William Jones first translated Hafez into English in 1771. It quickly fired the imagination of writers and poets such as Thoreau and Ralph Waldo Emerson, who referred to him as “a poet’s poet.” Friedrich Engels, who together with Karl Marx developed Marxist theory, also mentions Hafez in their correspondence. In a 1853 letter Engels writes, “It is, by the way, rather pleasing to read dissolute old Hafiz in the original language, which sounds quite passable and, in his grammar, old Sir William Jones likes to cite as examples dubious Persian jokes, subsequently translated into Greek verse, because even in Latin they seem to him too obscene.” Translating the lyric verses of the ancient Persian poet was no easy task, and we already have seen that Georg Friedrich Daumer’s free renditions elicited rather severe critical responses. And thus it was left to Hans Bethge, who already had made his name with his free translations of the “The Chinesische Flöte,” to fashion a poetic translations titled “Love Songs of Hafez.” And it was Bethge’s text that stood at the center of Karol Szymanowski’s 1925 setting.
I want, I would be a morning-clear lake
And you the sun, which is reflected in it.
I want, I would be a source in the meadow
And you the flower that laughs at it.
I want, I would be a green thorn at the bush
And you the rose that shimmers in red.
I want, I would be a little grain in the sand
And you the bird that picks it fast, fast!
Theodor Streicher (1874-1940) came from the long line of famous piano builders, and he was slated to take over the family business. But Theodor had other ideas and urged his father to sell the business because he was determined to make his living as a composer. Initially, he enrolled in acting school and took music lessons with assorted Viennese teachers. As a composer he was largely self-taught, yet his 30 songs from “Des Knaben Wunderhorn” of 1903 were a huge success and he was lauded as the savior of the German Lied. For his Hafez setting, Streicher relied on the poetic and free translations by Georg Friedrich Daumer.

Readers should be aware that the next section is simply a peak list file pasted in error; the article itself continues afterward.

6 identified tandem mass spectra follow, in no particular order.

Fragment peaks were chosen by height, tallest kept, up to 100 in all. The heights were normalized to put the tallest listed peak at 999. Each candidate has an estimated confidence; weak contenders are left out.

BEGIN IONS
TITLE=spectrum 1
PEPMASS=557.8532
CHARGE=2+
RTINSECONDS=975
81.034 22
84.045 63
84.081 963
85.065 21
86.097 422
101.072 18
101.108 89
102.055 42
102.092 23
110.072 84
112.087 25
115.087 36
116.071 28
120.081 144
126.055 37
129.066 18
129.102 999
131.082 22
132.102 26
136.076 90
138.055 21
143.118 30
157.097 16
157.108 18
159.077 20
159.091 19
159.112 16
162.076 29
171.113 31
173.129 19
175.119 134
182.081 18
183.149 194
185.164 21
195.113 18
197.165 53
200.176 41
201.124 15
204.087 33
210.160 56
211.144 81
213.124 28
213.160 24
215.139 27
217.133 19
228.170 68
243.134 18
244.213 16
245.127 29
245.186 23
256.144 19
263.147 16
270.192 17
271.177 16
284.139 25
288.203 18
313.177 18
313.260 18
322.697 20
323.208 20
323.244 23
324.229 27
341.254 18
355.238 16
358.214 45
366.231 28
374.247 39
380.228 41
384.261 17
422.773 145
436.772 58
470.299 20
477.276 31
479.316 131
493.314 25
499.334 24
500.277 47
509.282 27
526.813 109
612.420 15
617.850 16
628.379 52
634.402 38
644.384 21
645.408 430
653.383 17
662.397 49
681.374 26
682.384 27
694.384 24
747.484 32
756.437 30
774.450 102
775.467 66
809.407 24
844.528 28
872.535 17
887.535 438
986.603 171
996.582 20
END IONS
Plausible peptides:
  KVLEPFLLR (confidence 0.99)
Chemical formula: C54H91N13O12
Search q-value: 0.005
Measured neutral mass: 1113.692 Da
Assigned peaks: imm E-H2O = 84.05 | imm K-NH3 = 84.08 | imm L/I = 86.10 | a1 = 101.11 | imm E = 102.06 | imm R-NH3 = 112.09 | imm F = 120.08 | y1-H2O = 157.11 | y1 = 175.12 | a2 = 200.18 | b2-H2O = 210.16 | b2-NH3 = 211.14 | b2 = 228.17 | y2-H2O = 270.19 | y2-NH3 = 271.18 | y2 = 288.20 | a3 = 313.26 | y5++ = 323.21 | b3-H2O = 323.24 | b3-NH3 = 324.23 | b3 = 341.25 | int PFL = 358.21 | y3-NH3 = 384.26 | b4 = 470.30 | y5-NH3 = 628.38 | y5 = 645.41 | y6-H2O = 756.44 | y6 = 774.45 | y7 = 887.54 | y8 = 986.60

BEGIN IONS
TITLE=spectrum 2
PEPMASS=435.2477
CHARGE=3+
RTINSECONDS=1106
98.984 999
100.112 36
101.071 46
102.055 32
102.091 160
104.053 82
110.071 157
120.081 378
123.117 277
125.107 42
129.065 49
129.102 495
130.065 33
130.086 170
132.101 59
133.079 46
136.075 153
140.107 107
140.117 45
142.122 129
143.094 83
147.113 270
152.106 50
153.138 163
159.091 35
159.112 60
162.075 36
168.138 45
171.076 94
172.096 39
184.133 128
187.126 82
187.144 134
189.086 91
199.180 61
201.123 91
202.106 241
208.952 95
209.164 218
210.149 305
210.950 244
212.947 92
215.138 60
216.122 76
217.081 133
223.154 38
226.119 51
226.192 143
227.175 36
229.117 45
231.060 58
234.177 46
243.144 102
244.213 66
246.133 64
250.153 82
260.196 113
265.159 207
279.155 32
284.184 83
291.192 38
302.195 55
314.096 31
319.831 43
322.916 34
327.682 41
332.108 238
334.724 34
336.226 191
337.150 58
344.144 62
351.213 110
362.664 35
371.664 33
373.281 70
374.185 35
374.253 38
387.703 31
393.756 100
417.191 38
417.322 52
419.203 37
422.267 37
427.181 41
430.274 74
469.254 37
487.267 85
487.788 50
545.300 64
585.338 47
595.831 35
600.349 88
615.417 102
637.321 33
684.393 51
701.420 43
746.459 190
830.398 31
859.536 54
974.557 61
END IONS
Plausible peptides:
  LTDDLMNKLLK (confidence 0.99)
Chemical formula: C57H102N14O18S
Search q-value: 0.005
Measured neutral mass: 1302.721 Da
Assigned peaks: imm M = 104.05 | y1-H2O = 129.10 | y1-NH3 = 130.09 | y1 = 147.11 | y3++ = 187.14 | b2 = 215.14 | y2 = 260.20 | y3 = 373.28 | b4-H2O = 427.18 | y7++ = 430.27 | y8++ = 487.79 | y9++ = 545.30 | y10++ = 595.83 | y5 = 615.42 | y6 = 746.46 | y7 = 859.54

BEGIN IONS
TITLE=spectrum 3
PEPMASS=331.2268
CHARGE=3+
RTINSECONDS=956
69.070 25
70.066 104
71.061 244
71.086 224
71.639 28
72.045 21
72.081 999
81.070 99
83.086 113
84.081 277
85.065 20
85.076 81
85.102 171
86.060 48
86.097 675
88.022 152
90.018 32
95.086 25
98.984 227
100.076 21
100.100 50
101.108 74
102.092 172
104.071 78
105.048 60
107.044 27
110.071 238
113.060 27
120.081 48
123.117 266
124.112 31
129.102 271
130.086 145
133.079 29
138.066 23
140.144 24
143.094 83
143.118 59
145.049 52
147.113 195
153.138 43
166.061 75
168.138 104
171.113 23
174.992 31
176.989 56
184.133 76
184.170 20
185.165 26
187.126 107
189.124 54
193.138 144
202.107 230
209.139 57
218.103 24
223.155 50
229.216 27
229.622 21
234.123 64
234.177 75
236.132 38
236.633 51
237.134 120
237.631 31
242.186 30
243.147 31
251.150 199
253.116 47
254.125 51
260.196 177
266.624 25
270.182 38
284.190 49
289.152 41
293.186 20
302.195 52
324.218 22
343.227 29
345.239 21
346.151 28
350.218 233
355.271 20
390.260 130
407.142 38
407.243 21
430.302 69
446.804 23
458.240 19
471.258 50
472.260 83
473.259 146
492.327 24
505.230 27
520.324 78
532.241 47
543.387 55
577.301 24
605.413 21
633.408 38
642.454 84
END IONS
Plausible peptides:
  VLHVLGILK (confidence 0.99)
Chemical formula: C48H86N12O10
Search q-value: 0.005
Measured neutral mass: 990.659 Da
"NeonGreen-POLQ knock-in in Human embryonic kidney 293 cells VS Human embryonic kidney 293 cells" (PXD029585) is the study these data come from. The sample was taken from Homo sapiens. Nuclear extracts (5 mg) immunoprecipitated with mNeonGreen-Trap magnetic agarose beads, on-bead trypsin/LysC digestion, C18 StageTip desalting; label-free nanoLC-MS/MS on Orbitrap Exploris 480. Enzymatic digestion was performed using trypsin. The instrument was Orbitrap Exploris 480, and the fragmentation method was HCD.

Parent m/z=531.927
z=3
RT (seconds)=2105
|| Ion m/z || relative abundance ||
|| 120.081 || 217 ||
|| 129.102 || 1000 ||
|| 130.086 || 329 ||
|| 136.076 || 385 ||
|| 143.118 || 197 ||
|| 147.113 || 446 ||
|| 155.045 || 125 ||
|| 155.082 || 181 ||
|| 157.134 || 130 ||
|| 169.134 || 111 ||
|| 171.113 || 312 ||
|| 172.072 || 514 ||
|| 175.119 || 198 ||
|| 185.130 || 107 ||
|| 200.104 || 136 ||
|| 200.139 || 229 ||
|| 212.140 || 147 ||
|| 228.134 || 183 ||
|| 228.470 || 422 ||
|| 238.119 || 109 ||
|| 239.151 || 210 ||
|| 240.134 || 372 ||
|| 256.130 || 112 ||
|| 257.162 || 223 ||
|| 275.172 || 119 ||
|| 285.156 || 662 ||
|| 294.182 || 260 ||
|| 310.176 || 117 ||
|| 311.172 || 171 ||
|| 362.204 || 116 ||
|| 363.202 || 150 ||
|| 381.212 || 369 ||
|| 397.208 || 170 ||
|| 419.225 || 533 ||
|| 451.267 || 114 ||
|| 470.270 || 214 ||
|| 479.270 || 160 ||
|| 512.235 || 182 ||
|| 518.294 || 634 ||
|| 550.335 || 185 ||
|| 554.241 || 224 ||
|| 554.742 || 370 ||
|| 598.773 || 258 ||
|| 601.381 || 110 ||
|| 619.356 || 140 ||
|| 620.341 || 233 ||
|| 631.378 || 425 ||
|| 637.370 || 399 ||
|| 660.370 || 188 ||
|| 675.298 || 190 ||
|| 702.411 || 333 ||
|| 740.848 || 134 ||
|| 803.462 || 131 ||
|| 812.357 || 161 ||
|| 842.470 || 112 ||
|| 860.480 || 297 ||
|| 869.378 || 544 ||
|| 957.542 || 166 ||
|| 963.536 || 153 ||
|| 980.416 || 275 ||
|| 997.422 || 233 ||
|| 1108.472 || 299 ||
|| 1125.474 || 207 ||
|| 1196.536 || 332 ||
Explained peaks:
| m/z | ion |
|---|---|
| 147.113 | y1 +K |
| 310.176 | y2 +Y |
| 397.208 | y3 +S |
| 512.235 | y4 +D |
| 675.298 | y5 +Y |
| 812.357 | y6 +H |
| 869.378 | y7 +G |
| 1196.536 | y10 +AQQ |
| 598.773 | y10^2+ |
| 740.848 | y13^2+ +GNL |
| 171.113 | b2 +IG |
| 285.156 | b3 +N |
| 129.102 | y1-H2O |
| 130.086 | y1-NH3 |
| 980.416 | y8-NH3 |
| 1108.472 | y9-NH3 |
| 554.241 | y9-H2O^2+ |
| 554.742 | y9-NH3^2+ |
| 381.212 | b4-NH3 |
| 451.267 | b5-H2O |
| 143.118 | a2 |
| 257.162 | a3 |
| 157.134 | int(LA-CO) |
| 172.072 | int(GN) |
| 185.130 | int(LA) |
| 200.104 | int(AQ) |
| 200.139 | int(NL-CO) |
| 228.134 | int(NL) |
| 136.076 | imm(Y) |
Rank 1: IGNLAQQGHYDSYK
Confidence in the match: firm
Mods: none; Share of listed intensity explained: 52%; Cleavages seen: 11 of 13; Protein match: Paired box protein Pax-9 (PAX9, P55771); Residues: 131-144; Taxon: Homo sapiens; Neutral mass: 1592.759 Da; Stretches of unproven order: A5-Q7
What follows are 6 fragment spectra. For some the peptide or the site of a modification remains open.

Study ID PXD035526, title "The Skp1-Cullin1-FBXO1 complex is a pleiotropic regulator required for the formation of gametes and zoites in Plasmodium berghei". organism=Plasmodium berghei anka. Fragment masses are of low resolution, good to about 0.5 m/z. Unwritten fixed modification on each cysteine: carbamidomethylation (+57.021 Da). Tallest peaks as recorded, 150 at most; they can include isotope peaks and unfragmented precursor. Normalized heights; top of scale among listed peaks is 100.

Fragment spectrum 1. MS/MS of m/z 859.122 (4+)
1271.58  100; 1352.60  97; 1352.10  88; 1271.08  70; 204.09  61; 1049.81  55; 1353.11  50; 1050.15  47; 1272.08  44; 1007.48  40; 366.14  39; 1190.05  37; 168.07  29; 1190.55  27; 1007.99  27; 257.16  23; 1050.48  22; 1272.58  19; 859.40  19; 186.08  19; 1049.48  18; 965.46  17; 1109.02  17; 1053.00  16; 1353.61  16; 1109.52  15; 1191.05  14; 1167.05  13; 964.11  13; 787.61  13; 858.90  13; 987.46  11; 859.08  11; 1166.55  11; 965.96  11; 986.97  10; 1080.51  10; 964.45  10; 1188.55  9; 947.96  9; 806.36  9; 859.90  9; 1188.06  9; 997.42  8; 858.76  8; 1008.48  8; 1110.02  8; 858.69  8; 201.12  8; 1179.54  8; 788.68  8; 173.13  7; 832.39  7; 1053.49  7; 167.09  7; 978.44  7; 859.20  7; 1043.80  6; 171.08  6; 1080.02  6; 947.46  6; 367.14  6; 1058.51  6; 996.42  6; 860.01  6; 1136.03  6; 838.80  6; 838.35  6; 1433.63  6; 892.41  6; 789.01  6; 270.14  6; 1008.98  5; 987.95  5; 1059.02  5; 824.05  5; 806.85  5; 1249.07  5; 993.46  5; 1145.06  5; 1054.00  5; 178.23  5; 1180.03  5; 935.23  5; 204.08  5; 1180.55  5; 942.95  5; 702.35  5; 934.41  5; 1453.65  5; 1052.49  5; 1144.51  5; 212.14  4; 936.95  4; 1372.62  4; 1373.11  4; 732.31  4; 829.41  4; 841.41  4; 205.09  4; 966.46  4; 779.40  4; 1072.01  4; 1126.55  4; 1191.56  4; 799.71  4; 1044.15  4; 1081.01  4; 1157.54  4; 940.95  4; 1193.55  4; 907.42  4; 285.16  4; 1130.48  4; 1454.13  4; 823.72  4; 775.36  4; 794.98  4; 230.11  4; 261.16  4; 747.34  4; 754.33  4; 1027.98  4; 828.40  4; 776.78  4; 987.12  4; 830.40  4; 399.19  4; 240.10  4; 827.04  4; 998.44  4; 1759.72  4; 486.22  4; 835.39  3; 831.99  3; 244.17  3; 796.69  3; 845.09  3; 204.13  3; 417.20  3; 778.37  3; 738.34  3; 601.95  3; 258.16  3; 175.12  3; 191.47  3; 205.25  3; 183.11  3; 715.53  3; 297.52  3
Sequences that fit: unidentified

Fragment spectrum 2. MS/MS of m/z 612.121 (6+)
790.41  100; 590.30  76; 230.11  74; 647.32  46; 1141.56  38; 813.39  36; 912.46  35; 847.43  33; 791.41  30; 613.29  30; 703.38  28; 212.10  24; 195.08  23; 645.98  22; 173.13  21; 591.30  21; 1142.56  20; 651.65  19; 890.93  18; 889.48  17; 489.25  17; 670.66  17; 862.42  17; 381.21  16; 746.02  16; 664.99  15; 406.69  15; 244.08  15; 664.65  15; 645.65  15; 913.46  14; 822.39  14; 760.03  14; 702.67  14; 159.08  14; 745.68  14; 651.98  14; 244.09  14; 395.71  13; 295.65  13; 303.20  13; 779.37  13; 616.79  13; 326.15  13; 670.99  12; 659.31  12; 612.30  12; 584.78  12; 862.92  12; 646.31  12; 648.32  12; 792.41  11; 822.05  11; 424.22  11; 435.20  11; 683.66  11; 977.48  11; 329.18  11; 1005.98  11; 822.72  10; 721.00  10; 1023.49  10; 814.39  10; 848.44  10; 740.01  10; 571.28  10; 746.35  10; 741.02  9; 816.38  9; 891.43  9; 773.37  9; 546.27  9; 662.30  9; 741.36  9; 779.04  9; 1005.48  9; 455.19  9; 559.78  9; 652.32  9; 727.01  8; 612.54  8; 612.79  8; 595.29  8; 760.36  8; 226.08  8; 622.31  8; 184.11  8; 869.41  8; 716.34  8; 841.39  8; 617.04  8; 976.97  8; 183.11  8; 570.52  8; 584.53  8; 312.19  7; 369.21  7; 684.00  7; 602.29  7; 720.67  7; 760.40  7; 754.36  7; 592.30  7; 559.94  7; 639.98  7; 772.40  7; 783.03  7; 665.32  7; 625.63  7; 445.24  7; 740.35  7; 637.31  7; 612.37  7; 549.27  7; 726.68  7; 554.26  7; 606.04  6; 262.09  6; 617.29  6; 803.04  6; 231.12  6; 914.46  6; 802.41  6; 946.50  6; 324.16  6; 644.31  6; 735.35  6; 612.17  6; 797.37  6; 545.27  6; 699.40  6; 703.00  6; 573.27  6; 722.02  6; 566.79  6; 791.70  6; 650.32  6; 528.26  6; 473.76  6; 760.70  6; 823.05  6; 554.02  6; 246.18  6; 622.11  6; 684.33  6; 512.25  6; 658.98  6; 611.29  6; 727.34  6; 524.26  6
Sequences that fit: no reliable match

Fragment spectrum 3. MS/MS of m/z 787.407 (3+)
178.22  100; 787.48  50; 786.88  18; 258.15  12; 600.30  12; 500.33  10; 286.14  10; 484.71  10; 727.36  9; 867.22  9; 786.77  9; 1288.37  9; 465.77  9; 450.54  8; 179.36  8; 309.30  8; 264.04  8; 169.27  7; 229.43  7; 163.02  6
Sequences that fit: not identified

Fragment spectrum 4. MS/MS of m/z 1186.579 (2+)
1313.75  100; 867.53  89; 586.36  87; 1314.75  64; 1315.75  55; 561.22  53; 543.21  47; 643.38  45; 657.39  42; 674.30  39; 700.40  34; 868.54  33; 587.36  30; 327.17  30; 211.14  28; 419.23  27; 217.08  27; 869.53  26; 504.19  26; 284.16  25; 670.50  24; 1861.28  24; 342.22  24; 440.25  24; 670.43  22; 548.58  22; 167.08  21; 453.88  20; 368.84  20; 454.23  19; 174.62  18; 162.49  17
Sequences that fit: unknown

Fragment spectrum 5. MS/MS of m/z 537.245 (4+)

A beloved child
to you is given,
Hold him fast in your heart,
cherish this wond’rous gift.
Clasp him to your breast,
kiss his sweet mouth,
ask not, what Eden’s
bliss for salvation has been granted!
This earth is dark,
what knows a loving heart?
In the nightingale’s eyes
the whole world is transfigured.
Simon Sargon was born in Bombay, India, to a family of Sephardi, Indian-Jewish, and eastern European Ashkenazi heritage. He came to the United States as an infant, and studied piano with the legendary Mieczyslaw Horszowski at Brandeis University. During his graduate studies at The Juilliard School, he received composition lessons from Vincent Persichetti, and also from Irving Fine and Darius Milhaud. Ever since, Sargon has made important contributions as a composer, educator, arranger, pianist and conductor. His compositional portfolio includes a substantial number of works relating to Jewish experience, but also vernacular works based on poetry by Langston Hughes, William Blake and others. His Homage to Hafiz is scored for oboe and piano, and in the three mood pieces the composer “tried to create a musical statement reflecting Hafez’s unique humor, wisdom, and joyous love of life. As the poet himself expressed it: “one regret, dear world, that I am determined to have when I am lying on my deathbed, is that I did not kiss you enough.”
Vocal music was not a favorite genre of Alexander Glazunov. He wrote just over thirty songs, mostly during his youth. He stumbled onto the free Russian translation of a Hafez poem fashioned by Pushkin, and it fueled his youthful imagination. Composed between 1888 and 1890 Glazunov’s setting explores the passionate words with mature fluency and military assurance. At heart, Glazunov was a dedicated Romantic composer, and the spirit of his music emerges in rich melodies and delicate ornamentations. It’s a real shame that he never really warmed to the idea of setting poetry.